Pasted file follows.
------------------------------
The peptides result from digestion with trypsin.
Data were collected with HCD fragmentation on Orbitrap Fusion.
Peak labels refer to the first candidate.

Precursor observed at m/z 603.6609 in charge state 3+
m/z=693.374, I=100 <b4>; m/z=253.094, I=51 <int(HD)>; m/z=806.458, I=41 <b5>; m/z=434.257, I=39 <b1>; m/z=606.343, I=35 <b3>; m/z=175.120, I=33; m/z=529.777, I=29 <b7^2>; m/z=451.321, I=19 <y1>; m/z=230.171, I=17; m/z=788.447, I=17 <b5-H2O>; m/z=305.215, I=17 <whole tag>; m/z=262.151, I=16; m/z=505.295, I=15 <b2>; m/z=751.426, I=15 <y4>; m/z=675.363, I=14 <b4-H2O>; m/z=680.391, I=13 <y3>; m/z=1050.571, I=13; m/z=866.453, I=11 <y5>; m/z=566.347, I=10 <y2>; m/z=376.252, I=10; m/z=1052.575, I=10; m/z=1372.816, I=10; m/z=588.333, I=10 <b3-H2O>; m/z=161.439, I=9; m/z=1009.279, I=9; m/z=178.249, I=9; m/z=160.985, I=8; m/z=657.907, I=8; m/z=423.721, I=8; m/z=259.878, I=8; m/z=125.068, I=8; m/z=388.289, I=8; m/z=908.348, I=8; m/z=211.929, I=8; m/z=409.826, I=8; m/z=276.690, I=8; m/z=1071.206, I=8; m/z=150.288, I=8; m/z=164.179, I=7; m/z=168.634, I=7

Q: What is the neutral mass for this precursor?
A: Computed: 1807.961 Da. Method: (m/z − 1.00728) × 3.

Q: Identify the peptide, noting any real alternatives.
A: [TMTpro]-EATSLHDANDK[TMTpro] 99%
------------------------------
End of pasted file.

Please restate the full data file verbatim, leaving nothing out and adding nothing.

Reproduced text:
The peptides result from digestion with trypsin.
Data were collected with HCD fragmentation on Orbitrap Fusion.
Peak labels refer to the first candidate.

Precursor observed at m/z 603.6609 in charge state 3+
m/z=693.374, I=100 <b4>; m/z=253.094, I=51 <int(HD)>; m/z=806.458, I=41 <b5>; m/z=434.257, I=39 <b1>; m/z=606.343, I=35 <b3>; m/z=175.120, I=33; m/z=529.777, I=29 <b7^2>; m/z=451.321, I=19 <y1>; m/z=230.171, I=17; m/z=788.447, I=17 <b5-H2O>; m/z=305.215, I=17 <whole tag>; m/z=262.151, I=16; m/z=505.295, I=15 <b2>; m/z=751.426, I=15 <y4>; m/z=675.363, I=14 <b4-H2O>; m/z=680.391, I=13 <y3>; m/z=1050.571, I=13; m/z=866.453, I=11 <y5>; m/z=566.347, I=10 <y2>; m/z=376.252, I=10; m/z=1052.575, I=10; m/z=1372.816, I=10; m/z=588.333, I=10 <b3-H2O>; m/z=161.439, I=9; m/z=1009.279, I=9; m/z=178.249, I=9; m/z=160.985, I=8; m/z=657.907, I=8; m/z=423.721, I=8; m/z=259.878, I=8; m/z=125.068, I=8; m/z=388.289, I=8; m/z=908.348, I=8; m/z=211.929, I=8; m/z=409.826, I=8; m/z=276.690, I=8; m/z=1071.206, I=8; m/z=150.288, I=8; m/z=164.179, I=7; m/z=168.634, I=7

Q: What is the neutral mass for this precursor?
A: Computed: 1807.961 Da. Method: (m/z − 1.00728) × 3.

Q: Identify the peptide, noting any real alternatives.
A: [TMTpro]-EATSLHDANDK[TMTpro] 99%